(CNN) — Sen. Bernie Sanders introduced his “Medicare for All” bill Wednesday, marking the latest chapter in a national conversation about the government’s role in health care.
Here’s a brief look back at the history of health care legislation, starting with the passage of Medicare and Medicaid, which were themselves the subject of long national debates.
Medicare and the Johnson era
On July 30, 1965, President Lyndon B. Johnson signed the Social Security Amendments of 1965 into law. The landmark legislation established the Medicare program, which provided hospital insurance and medical assistance to Americans over the age of 65. It also created the program that would come to be known as Medicaid, giving medical assistance to those deemed unable to afford insurance. It was a pivotal moment.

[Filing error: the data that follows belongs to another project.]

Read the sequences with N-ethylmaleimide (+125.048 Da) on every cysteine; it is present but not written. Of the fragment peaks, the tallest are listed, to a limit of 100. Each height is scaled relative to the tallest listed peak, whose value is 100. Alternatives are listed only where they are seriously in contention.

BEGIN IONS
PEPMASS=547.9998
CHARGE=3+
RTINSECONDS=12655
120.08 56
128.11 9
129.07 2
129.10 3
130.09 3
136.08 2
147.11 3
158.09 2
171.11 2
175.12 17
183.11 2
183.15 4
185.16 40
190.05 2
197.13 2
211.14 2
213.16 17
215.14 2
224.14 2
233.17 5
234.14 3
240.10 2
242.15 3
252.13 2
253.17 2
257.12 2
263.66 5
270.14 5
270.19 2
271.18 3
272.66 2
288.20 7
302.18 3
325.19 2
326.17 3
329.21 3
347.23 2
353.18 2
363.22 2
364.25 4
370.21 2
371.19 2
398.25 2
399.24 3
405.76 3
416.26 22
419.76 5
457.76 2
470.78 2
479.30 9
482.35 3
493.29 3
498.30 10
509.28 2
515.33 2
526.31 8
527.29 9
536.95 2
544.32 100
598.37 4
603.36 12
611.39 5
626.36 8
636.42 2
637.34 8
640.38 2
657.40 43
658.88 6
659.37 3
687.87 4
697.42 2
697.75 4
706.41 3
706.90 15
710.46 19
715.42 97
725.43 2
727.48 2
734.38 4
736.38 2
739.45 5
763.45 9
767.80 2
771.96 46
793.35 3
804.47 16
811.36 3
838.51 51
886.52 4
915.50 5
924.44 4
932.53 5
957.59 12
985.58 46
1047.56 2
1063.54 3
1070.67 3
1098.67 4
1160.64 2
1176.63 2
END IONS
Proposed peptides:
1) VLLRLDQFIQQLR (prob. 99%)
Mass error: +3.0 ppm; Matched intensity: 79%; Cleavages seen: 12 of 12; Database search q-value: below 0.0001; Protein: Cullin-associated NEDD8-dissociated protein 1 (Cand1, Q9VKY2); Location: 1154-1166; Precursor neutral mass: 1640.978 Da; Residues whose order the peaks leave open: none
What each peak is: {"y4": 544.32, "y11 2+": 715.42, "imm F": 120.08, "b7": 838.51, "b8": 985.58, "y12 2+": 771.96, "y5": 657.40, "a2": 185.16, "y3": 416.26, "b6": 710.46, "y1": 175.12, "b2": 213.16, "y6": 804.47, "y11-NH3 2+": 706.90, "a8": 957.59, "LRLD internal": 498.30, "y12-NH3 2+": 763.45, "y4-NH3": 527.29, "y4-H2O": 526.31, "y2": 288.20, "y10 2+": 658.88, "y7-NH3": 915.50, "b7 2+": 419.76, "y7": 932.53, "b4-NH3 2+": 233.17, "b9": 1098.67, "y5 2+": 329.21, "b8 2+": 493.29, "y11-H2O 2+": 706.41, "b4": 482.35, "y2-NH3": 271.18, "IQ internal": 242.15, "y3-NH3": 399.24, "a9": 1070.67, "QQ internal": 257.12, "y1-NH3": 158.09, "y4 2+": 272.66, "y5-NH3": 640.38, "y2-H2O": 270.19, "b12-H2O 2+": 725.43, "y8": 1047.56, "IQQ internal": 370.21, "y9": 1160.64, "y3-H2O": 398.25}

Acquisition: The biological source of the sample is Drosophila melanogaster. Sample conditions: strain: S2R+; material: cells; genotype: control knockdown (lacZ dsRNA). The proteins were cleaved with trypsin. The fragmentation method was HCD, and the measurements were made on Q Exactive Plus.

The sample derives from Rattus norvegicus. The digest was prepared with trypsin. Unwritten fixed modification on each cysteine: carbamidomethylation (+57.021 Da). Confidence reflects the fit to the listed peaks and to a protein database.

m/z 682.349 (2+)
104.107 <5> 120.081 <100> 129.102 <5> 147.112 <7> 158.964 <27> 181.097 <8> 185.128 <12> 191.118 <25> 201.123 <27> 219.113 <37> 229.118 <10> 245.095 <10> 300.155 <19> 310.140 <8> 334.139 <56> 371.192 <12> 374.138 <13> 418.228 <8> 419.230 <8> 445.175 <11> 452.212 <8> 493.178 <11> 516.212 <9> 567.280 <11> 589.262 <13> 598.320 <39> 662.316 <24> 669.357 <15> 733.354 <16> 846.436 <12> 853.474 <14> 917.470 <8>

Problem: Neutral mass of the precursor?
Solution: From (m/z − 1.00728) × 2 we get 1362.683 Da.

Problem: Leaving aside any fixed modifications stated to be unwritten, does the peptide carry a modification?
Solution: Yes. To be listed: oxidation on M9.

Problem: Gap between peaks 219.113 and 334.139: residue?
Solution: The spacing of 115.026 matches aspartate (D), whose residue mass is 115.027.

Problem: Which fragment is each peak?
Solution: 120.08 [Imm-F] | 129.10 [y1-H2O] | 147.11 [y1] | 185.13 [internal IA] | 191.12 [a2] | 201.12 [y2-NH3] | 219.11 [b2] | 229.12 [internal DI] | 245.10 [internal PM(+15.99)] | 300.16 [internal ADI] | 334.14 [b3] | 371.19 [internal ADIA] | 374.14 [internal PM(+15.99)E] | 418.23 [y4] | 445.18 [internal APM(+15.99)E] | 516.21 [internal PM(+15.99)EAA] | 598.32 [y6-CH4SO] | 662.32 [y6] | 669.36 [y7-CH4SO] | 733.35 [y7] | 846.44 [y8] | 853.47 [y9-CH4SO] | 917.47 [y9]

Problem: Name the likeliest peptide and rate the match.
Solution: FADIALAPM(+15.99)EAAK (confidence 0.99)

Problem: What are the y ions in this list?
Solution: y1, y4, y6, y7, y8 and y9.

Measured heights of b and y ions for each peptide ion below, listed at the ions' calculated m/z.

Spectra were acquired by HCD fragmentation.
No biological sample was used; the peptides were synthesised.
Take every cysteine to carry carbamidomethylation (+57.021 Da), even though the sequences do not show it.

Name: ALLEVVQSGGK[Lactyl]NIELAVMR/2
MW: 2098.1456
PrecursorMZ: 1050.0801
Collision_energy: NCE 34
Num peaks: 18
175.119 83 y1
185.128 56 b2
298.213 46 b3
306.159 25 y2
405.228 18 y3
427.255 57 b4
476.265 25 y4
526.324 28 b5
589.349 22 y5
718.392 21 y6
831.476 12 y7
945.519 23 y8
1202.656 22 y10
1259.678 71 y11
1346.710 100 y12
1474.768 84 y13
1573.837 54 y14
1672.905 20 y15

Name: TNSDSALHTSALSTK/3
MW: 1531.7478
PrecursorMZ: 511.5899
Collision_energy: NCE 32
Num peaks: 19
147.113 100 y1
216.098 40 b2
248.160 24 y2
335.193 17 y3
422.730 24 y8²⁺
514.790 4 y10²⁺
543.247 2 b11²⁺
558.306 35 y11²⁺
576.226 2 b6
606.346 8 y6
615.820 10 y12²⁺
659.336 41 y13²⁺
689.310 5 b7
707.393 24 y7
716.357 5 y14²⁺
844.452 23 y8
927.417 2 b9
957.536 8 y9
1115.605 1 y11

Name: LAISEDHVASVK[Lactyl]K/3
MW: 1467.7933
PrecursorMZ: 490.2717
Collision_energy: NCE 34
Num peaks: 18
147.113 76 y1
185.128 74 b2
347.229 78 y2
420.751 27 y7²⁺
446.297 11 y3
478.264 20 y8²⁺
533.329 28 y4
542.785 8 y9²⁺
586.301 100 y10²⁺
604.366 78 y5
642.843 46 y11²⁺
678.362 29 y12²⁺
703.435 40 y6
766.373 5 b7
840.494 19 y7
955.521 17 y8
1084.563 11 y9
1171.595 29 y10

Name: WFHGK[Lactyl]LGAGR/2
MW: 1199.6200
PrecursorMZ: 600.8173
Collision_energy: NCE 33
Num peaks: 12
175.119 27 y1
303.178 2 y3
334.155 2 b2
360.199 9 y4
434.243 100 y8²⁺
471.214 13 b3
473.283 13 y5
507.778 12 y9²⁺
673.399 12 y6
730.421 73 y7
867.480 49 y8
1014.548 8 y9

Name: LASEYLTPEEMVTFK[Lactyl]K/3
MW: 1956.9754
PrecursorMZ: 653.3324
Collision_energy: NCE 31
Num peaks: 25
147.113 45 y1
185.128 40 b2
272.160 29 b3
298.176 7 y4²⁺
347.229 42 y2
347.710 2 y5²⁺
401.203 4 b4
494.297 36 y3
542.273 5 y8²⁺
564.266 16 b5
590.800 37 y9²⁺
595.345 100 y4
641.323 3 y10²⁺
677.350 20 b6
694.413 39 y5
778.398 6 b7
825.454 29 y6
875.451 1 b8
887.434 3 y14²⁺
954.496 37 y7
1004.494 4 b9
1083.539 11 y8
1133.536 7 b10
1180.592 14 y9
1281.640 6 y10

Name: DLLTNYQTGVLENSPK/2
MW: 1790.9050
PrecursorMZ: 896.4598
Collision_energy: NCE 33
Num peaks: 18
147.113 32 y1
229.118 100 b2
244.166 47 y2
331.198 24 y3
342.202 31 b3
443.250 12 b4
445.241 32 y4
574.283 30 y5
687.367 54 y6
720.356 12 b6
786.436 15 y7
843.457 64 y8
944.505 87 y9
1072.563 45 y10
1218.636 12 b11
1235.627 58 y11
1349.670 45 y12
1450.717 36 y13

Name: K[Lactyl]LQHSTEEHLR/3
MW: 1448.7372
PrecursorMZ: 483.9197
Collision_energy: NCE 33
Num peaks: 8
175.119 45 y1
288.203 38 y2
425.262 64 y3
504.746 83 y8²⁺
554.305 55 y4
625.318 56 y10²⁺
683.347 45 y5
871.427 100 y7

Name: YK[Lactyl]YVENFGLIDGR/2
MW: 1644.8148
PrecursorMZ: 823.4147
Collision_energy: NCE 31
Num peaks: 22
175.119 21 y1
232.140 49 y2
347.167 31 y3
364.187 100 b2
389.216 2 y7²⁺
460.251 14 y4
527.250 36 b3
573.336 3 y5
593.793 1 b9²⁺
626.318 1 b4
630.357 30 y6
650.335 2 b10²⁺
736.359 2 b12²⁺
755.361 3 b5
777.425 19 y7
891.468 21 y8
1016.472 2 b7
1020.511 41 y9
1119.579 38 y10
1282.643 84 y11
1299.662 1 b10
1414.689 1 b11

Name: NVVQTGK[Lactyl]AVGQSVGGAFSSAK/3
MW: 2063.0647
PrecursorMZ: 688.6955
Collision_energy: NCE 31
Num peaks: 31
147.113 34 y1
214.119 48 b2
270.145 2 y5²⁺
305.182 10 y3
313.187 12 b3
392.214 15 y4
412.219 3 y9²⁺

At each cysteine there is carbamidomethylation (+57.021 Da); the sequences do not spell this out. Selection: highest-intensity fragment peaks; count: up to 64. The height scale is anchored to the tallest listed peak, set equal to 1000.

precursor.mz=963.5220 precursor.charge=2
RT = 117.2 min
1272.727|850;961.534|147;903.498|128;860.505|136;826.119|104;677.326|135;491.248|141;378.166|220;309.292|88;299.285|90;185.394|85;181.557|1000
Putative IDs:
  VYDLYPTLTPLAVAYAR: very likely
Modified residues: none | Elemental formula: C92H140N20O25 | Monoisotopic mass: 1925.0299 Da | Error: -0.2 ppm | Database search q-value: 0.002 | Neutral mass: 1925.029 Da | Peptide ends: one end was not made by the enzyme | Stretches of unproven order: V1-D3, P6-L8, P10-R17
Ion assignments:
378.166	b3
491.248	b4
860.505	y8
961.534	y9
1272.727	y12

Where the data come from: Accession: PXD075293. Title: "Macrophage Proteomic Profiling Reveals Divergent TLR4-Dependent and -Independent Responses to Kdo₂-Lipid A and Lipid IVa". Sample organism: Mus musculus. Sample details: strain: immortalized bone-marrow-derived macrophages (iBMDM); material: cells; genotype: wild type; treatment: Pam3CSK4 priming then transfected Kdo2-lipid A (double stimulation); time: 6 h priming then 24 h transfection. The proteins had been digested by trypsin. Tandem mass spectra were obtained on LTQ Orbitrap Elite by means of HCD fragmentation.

“No longer will older Americans be denied the healing miracle of modern medicine. No longer will illness crush and destroy the savings that they have so carefully put away over a lifetime so that they might enjoy dignity in their later years. No longer will young families see their own incomes, and their own hopes, eaten away simply because they are carrying out their deep moral obligations to their parents, and to their uncles, and their aunts,” Johnson said at the bill signing event in Independence, Missouri.
The passage of the legislation was far from easy.
“Until then there had only been unsuccessful efforts to create robust national health insurance programs,” said Julian Zelizer, a Princeton history professor and CNN contributor who wrote The Fierce Urgency of Now: Lyndon Johnson, Congress, and the Battle for the Great Society.
Presidents Franklin D. Roosevelt and Harry S. Truman had both pushed for forms of national health insurance and failed. President John F. Kennedy advocated for Medicare in 1962 and 1963, and Johnson took up the mantle following Kennedy’s assassination, Zelizer said. Advocates of the plans were faced with fierce…